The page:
1. Fasting on the Wedding Day. [At the reception held in honor of a certain bridegroom1 immediately before his wedding, the discussion turned to the custom of fasting on the day of a wedding that was to take place, as in the present case, on Purim Katan. The Rebbe of Kopishnitz remarked that the custom in his chassidic community was not to fast at such a time,2 but since the Rebbe had directed the present bridegroom to fast, he had remained silent. The Rebbe then said:] It was the custom of my revered father-in-law, the Rebbe [Rayatz], to fast on the wedding day of his daughters and to continue fasting until evening.3

At the wedding of his youngest daughter,4 the chuppah was held very late (because of the late arrival of one of the guests whom the Rebbe [Rayatz] was waiting for), yet he continued fasting until after the ceremony.


2. Interrupting a Maamar. [At the above reception the Rebbe said:] At the bar-mitzvah celebration of the grandson of my revered father-in-law, the bar-mitzvah boy was not interrupted [playfully, by a boisterous song,] while he was reciting the traditional chassidic maamar. When it came to an end, my revered father-in-law said that since the custom in Polish communities is to make such an interruption, the bar-mitzvah boy should start reciting again from the beginning — and then be interrupted, in keeping with the Polish tradition.5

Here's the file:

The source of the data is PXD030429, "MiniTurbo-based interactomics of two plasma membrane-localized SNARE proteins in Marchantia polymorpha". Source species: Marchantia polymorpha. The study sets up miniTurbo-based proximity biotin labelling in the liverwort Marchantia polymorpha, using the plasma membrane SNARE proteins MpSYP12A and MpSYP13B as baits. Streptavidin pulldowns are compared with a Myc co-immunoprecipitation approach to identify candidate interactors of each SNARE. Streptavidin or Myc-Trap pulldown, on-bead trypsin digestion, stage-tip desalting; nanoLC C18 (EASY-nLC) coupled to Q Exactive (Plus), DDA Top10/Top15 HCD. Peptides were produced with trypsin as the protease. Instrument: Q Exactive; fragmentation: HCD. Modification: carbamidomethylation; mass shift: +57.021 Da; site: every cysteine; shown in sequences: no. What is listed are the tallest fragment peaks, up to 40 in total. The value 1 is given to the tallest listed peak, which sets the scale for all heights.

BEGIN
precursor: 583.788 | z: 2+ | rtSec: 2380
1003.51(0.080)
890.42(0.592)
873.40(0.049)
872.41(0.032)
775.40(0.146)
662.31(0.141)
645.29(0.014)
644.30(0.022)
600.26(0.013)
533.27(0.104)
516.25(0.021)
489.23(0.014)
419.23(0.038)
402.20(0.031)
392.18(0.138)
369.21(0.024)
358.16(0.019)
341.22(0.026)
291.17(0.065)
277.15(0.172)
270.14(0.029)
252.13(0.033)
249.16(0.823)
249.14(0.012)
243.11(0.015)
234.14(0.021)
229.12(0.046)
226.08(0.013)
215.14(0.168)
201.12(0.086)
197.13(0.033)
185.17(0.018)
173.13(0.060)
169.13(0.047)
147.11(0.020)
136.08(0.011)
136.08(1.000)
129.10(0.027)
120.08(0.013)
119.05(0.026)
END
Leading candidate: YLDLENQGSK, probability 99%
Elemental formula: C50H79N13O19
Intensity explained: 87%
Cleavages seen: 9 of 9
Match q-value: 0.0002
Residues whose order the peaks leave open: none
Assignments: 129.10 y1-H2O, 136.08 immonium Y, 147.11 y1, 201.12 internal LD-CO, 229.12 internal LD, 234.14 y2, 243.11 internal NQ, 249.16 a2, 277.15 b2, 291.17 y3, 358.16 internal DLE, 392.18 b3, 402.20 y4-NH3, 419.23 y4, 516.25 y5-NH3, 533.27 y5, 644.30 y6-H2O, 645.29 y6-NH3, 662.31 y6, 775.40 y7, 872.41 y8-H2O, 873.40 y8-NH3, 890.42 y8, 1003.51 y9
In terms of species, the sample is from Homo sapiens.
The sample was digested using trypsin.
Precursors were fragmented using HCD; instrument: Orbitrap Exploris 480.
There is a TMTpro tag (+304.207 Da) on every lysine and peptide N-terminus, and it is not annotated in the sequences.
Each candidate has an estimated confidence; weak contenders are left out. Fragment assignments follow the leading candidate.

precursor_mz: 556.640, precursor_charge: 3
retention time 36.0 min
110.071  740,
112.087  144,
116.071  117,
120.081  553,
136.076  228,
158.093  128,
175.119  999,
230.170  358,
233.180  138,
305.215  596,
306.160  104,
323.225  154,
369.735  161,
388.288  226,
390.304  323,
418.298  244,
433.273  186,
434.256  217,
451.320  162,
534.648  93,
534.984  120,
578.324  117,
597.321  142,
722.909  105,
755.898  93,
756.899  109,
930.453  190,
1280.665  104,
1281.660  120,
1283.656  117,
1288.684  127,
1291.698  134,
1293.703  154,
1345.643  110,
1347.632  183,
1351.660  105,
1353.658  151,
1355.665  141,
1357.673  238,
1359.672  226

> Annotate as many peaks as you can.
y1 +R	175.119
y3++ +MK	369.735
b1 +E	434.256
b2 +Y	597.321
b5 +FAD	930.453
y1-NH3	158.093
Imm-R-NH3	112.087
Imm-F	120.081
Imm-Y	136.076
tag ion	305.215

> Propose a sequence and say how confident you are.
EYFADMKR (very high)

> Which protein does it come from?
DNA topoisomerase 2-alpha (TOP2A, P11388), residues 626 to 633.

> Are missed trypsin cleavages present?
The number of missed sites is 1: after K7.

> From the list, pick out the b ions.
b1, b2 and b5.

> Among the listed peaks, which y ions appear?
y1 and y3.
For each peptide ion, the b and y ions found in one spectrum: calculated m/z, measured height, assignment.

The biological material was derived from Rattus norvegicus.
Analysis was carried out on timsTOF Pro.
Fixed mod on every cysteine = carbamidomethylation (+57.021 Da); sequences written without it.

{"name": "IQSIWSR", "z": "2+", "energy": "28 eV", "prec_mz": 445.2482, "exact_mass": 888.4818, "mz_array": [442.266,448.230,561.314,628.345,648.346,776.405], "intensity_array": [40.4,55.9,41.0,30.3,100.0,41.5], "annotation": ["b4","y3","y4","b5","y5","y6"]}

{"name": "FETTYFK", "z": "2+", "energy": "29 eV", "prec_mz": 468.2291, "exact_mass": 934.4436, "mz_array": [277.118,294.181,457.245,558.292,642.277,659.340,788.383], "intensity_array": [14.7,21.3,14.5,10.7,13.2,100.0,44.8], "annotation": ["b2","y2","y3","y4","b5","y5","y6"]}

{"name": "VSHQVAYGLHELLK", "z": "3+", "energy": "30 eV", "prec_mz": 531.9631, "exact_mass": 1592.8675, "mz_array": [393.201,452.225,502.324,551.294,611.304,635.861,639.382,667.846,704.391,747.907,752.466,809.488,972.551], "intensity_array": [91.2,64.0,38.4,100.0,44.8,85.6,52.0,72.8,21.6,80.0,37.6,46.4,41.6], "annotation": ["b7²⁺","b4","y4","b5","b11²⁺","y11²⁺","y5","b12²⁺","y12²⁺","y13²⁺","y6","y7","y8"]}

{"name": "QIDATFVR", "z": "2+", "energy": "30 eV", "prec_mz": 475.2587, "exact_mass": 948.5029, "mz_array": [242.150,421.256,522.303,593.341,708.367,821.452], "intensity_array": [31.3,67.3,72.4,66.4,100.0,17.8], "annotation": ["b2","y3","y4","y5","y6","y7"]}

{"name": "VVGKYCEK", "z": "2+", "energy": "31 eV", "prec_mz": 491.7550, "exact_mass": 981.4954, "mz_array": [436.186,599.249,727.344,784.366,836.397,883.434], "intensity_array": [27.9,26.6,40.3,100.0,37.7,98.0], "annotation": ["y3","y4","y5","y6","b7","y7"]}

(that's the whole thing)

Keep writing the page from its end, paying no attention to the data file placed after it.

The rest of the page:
3. The Wedding Ring. According to some authorities,6 a wedding ring should resemble both the letter samach and the final letter mem — round (like a samach) within, and square (like the final letter mem) outside. Also, according to the Kabbalah, the betrothal7 should be effected with a ring of silver. In practice, however, the custom is to use a ring that is round, outside as well as inside, and made specifically of gold.8


4. Marriage as a Metaphor. The parallel between marriage and the Giving of the Torah is cited in twoways:9 (a) The Holy One, blessed be He, is called the Bridegroom and the House of Israel is called the bride — by virtue of the Torah which the Jewish people elicit and G‑d bestows;10 (b) the Jewish people are called the bridegroom and the Torah is called the bride — because when Jews study Torah they enrich and augment it.

Both models are valid, because initially (a) the Torah bestows its influence on the Jewish people, and then (b) the Jewish people augment the Torah.

It may be suggested that these two thrusts correspond (respectively) to acquiring mastery of the Torah (a) by receiving it as a gift, or (b) by exerting oneself.11 On the one hand we find the Torah described as a gift12 that requires no toil; on the other hand, we are taught that the Torah can be acquired only by means of toil.13

In resolution: The Torah is first presented to a Jew as a gift that is ready for him to accept, beginning with what a mother teaches her young child. The following stage demands exerted study, which enables one to grasp matters that could never have been previously grasped as a gift.14